Disclaimer: This is a free work of fiction. Names, characters, places, and incidents either are the product of the author’s imagination or are used fictitiously. Any resemblance to actual persons, living or dead, events, or locales is entirely coincidental. Copyright © 2020 Rhea V. May. All rights reserved. No part of this work may be reproduced in any form, by an electronic or mechanical means, including information storage and retrieval systems, without permission in writing from the publisher, except quoted brief passages in a review, post, article or other pieces of content. This work is intended for mature audiences only (18+).
Terran Prime station—the Ark, 2398 TST
It was time she let go. Even if it wasn’t easy.
So much of her life had been tied to her parents’ death, Luna hardly knew who she was anymore. She became an astrophysicist to follow in both her parents’ footsteps. Accepted the five-year position on the Eye because her father’s journal led her to the Prime station.
She dedicated her entire life to solving the mystery revolving around the death of her parents, to explaining the weird phenomenon that had robbed her of her eyesight.
When she was nine years old, Luna had joined her parents on a trip to the Void, to the research facility built there. But on the way, their private shuttle encountered a weird wave of radiation and all the systems had crashed.
She remembered how scared she’d been, how she clung to her mother. How she screamed at her father when he decided to take a drone and approach to investigate.
Her father had seemed so excited, for reasons unfathomable to young Luna. As a scientist, she understood his behavior better now, the itching curiosity that wouldn’t go away until answers were found.
When he didn’t return to the shuttle, and the comms were lost, her mother took the only other drone to find her husband.
Left Luna alone on the silent, floating shuttle. Clinging to the viewingpane as her eyes tracked her mother’s silver pod.
A bright light flashed, and the shuttle rocked, and Luna passed out from the intense headache.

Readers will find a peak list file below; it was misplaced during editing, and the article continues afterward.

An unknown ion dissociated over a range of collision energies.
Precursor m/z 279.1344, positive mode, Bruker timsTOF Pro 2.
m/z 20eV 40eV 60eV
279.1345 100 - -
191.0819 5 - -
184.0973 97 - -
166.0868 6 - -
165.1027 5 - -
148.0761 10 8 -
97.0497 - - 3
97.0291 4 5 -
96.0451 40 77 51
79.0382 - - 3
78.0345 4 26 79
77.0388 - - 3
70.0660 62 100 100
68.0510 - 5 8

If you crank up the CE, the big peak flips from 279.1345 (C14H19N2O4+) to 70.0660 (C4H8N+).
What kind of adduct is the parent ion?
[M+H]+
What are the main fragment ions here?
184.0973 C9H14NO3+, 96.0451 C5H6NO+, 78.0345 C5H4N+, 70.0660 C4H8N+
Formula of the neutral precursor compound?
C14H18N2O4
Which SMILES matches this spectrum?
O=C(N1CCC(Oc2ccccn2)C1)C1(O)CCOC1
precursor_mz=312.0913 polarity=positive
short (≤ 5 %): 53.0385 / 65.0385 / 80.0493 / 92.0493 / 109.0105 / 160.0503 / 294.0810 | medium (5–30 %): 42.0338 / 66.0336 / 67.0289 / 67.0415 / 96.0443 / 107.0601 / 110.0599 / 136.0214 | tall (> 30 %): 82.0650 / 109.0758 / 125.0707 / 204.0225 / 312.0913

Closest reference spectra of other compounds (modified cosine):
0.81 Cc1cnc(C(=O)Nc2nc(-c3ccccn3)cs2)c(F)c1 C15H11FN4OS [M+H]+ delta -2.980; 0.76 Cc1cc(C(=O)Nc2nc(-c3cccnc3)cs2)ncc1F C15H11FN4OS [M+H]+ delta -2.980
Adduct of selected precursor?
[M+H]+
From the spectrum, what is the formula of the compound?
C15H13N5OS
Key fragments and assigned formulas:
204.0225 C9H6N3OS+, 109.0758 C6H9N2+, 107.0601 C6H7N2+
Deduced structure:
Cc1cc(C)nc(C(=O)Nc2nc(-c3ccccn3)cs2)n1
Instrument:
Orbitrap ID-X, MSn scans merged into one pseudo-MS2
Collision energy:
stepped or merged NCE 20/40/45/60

She woke up, still alone, and unable to see. In the fresh kind of darkness, Luna wailed. Pleaded. Sobbed. Then, bit by bit, broke.
Eventually, other shuttles arrived to investigate the phenomenon and saved Luna. She ended up in her father’s best friend’s care. For a long time, she struggled to overcome the trauma.
She still struggled, she supposed.
Yannis was also the one who arranged for Luna to take part in the medical study, which illegally gifted her with the prosthetics. Though the Enforcers came and shut down the clinic, Luna got a special dispensation and kept her prosthetics.
As a teenager, Luna had found her father’s journal among the rest of their possessions. Since no one had been able to explain what had happened to her parents, or what that white light had been, Luna used the journal as a starting point to her own investigation.
Apparently, her father started working on a new device that would be able to measure the gravitational radiation, using a pulsar’s rotational period. Since the Void’s been theorized to be caused by a quasar’s dispersion, he’d decided the research facility there would be perfect to test out his invention.
While her father had depicted his project in great detail at first, things got fuzzy toward the end. As the project advanced, his records devolved to short and cryptic messages, sometimes not making any sense. He became convinced someone was making copies of his work, trying to steal his project.
Which was stupid, because the improvements his work would bring to the available tech were insignificant, and only his fellow scientists would find any value in the invention.
There were no great profits to be made, so why would anyone care?
The last entry, the one Luna remembered word for word, said: My wife keeps bugging me to go to the Void. But I cannot. Not before the Eye. If what I believe is true… that truth changes everything.
But Luna knew her parents had never made a trip to the Prime, a fact confirmed by VALID’s records. And how could this decrepit station change anything?